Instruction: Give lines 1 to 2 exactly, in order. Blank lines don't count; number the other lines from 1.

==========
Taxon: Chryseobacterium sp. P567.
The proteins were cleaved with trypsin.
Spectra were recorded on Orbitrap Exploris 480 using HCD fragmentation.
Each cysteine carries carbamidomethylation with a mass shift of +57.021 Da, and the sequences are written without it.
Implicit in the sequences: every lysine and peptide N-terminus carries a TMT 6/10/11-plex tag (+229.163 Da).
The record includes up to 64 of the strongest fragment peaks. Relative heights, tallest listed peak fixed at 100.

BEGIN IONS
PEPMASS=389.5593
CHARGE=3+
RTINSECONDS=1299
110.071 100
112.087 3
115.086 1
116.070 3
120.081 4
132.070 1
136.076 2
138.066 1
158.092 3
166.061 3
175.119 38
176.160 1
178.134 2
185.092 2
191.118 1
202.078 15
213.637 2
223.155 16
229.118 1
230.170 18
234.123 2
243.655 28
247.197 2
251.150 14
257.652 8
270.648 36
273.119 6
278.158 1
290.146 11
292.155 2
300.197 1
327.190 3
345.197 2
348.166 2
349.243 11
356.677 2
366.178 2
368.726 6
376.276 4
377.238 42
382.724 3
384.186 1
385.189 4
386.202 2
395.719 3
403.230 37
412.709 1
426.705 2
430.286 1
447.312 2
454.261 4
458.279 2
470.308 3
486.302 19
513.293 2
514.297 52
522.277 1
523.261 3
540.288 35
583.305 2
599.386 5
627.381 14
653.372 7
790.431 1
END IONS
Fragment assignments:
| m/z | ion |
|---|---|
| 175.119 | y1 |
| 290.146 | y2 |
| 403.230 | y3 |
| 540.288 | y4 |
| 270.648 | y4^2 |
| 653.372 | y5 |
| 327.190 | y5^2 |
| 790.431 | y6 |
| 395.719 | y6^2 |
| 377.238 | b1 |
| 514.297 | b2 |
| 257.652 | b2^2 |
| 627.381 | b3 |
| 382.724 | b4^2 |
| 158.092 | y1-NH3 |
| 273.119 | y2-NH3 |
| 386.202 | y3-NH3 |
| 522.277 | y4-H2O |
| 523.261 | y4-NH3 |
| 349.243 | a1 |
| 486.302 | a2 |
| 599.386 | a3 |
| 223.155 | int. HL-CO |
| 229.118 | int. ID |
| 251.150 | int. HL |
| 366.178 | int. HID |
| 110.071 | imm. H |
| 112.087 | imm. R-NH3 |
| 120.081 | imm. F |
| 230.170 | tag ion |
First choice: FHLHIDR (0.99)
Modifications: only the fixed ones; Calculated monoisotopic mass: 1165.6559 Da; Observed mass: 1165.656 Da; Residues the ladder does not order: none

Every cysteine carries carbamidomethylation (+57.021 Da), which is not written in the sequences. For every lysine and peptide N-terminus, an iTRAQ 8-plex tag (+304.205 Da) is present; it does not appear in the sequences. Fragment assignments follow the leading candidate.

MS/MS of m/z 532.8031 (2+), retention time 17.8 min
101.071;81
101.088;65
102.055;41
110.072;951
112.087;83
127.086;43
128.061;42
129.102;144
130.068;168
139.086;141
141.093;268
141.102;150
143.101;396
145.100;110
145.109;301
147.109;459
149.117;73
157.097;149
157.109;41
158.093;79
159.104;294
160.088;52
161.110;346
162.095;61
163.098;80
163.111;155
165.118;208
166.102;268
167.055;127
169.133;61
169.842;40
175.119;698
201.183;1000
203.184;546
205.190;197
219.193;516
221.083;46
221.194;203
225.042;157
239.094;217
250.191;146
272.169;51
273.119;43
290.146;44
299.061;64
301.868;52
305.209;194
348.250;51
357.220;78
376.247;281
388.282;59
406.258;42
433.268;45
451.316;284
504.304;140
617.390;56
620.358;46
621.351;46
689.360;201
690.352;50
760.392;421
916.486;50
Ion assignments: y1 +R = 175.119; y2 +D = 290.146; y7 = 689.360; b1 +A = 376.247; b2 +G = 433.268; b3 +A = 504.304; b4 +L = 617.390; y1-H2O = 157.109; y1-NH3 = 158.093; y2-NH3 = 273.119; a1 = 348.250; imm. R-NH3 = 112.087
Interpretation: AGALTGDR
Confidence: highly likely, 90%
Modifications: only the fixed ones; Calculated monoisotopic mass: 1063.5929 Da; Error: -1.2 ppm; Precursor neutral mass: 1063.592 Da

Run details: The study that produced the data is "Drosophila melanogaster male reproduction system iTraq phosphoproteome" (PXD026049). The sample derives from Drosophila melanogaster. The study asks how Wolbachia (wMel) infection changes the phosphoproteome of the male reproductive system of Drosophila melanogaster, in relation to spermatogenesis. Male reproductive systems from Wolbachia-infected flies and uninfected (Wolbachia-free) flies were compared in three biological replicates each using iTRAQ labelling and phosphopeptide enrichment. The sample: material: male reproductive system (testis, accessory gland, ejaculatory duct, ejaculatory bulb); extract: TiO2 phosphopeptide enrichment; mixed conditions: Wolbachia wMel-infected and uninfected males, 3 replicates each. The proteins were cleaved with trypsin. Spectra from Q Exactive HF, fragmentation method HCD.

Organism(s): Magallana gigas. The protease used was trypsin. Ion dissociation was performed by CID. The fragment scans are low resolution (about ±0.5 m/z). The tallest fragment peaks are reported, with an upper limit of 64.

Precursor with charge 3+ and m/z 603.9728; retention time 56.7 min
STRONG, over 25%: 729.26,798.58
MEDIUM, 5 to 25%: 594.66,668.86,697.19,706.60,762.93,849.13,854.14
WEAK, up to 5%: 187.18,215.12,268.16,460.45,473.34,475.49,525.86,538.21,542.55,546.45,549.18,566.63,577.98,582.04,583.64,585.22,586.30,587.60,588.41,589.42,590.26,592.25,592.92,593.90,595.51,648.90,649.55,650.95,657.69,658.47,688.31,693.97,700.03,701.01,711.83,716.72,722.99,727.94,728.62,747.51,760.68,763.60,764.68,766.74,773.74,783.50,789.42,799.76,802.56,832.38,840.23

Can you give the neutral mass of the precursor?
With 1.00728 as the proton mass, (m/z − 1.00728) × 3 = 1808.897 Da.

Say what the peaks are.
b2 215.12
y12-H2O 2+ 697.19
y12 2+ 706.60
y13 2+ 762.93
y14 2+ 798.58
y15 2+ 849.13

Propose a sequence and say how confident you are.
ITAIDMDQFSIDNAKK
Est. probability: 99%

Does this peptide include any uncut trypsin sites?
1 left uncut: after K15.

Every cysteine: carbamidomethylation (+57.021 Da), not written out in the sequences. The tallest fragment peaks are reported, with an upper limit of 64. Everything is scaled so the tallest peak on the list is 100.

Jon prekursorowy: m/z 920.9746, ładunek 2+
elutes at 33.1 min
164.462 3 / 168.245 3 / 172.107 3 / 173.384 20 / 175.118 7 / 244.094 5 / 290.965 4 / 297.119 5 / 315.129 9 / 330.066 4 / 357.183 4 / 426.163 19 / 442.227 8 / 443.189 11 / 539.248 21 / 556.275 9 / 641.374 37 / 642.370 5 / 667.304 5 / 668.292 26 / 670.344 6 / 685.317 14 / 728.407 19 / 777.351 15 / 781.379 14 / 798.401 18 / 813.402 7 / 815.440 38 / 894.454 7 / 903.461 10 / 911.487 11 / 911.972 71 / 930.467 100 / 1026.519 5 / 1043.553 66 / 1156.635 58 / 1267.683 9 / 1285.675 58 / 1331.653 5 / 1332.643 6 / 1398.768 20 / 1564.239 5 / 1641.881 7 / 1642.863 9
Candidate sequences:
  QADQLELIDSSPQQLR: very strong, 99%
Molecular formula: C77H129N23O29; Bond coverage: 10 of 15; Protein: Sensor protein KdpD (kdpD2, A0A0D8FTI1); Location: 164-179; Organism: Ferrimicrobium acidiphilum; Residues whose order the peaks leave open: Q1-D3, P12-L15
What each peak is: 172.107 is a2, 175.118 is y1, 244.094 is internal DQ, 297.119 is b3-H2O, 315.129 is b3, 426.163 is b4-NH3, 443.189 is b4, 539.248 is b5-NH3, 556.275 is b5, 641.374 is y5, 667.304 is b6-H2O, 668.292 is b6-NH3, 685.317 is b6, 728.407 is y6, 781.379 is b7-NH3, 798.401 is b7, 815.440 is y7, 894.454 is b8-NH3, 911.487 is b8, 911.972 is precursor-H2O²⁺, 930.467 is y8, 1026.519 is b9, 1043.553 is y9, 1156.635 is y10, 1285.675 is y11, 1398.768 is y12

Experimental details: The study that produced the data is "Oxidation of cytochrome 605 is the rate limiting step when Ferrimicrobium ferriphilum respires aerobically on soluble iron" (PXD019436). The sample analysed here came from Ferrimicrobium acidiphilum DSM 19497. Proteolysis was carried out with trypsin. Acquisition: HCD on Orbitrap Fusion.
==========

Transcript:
Taxon: Chryseobacterium sp. P567.
The proteins were cleaved with trypsin.